• Devi
    2019-01-19 05:05

    Ich habe das Buch gemocht und finde auch Lydia Davis Stil von Kurzkurzgeschichten interessant, aber meins isses ja irgendwie nicht auf Dauer.

  • Allan MacDonell
    2018-12-27 03:08

    Fiction is one of those arts that makes something out of nothing, and Lydia Davis’s Almost No Memory makes more something out of a balder nothing than any book I can remember ever having read. The blank piece of paper they started as is always within sight throughout every line of these fifty-plus stories. In execution, Almost No Memory is a collection of unconventional achievements, some only a few dozen words long, others stretching out to ten or so pages. Dialogue is nonexistent. Davis’s men, women and children receive very little commonly recognized characterization. Physical description and the assignment of telltale gesture are reserved for the handsome delineation of a pair of dogs in ‘St. Martin,’ a superb and melancholy evocation of nostalgia, an irresistible invitation to reflection, a connection to the shared experience of the human spirit placed directly within the reader’s grasp, a victory of the universal order for consumer and author alike, a deep-thinking effect that wins through again and again in Almost No Memory, even in the stories where the words seem to be fitted together with the logic of crossword puzzle clues and answers.

  • William
    2019-01-03 07:15

    This collection of stories simply did not work for me. It was as if Davis' first collection were a representational oil painting and this one is a cubist version of it. Th ese are really non-stories rather than slices of life.To me, the book is a very internal journey centered around questioning the nature of reality and the meaning of one's feelings. This abstract quality made it pretty tedious reading. I did like a few of the stories; "In the Garment District" and one or two others reminded me of the poetry of Stephen Crane, which I have always liked. One of the most linear stories (albeit in a surrealist way), "Lord Royston's Tour," utterly mystified me. I just did not get the point, if there was one.This is a very short book and it took me longer than I expected to get through it.

  • Elise
    2019-01-02 03:08

    Favorites"The Professor" — "A few years ago, I used to tell myself I wanted to marry a cowboy.""The Cedar Trees" — "When our women had all turned into cedar trees they would group together in a corner of the graveyard and moan in the high wind.""St. Martin" — "We were caretakers for most of that year, from early fall until summer.""Smoke" — "Hummingbirds make explosions in the dying white flowers——not only the white flowers are dying but old women are falling from branches everywhere——in smoking pits outside the city, other dead things, too, are burning——and what can be done?""The Great-Grandmothers" — "At the family gathering, the great-grandmothers were put out on the sun porch.""The Race of the Patient Motorcyclists" — "In this race, it is not the swiftest who wins, but the slowest."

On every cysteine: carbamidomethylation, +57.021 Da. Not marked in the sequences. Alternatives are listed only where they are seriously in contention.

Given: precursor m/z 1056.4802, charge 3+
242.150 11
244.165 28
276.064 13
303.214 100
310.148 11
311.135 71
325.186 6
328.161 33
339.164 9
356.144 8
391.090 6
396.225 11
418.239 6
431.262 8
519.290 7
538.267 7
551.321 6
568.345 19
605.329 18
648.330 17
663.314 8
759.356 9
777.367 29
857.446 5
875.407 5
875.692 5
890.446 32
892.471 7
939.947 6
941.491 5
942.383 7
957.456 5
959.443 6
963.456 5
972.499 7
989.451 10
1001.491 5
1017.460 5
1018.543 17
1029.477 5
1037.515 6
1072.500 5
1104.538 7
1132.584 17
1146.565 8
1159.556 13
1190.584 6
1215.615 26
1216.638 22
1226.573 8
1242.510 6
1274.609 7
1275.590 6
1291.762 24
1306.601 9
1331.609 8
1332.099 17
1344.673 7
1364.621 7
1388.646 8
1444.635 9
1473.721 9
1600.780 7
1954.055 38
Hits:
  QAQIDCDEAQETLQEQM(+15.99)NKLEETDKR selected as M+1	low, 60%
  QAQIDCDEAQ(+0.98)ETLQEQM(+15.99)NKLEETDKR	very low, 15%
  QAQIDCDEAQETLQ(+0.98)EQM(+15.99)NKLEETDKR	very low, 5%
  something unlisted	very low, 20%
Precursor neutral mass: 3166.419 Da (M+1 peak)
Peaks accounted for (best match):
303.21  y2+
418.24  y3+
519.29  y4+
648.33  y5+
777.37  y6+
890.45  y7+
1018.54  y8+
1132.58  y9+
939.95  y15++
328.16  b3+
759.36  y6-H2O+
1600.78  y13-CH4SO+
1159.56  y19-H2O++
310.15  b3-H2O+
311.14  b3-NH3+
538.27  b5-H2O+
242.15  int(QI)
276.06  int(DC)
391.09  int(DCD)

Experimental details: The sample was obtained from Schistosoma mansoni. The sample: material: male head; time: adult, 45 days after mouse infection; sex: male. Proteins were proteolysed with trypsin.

• Alison
    2019-01-12 05:09

    The short stories are like windows. How's she's seeing something, how you're seeing something all in the context of the story that becomes a fabulous overlay. I guess I'm just fascinated by the writing. I have never read anything written in a similar style. It feels so... genuine. At first, it felt a little childish, but as I read through more of the stories be became a language that turned simple observations into meaningful occurances."Affinity" sums everything up perfectly.

  • Mia
    2019-01-01 06:15

    Has Lydia Davis invented a new form?Is it just a form so old (fables and whatnot) it's new?I so love Lydia Davis but, reading a whole book, I realize I love her stories taken individually, in sips/steps. The textures of them--so uncommon--begin to feel flat when collected.

  • Karen
    2018-12-20 05:00

    More Lydia Davis awesomeness. Some real stunners in here, if you're into that kind of thing.

  • AJ Dreadfulwater
    2019-01-18 07:15

    I did not enjoy this book as much as the last book of hers I read, or maybe I enjoyed it evenly, the same or slightly less. Lydia Davis-isms.My favorite stories:-A Second Chance-Almost No Memory-Affinity"There may be no center. There may be no center because she is afraid to put any one of these elements in the center- the man, the religion, or the hurricane. Or- which is or is not the same thing- there is a center but the center is empty, either because she has not yet found what belongs there or because it is meant to be empty; there, but empty, in the same way that the man was sick but not dying, the hurricane approached but did not strike, and she has a religious calm but no faith" (pgs 39-40). "If only I had a chance to learn from my mistakes, I would, but there are too many things you don't do twice; in fact, the most important things are the things you don't do twice, so you can't do them better the second time" (pg 131)."There is his right leg over my right leg, my left leg over his right leg, his left arm under my back, my right arm around his head, his right arm across my chest, my left arm across his right arm, and my right hand stroking his temple. Now it becomes difficult to tell what part of what body is actually mine and what part his" (pg 185).

  • ambivalence avenue
    2019-01-13 09:06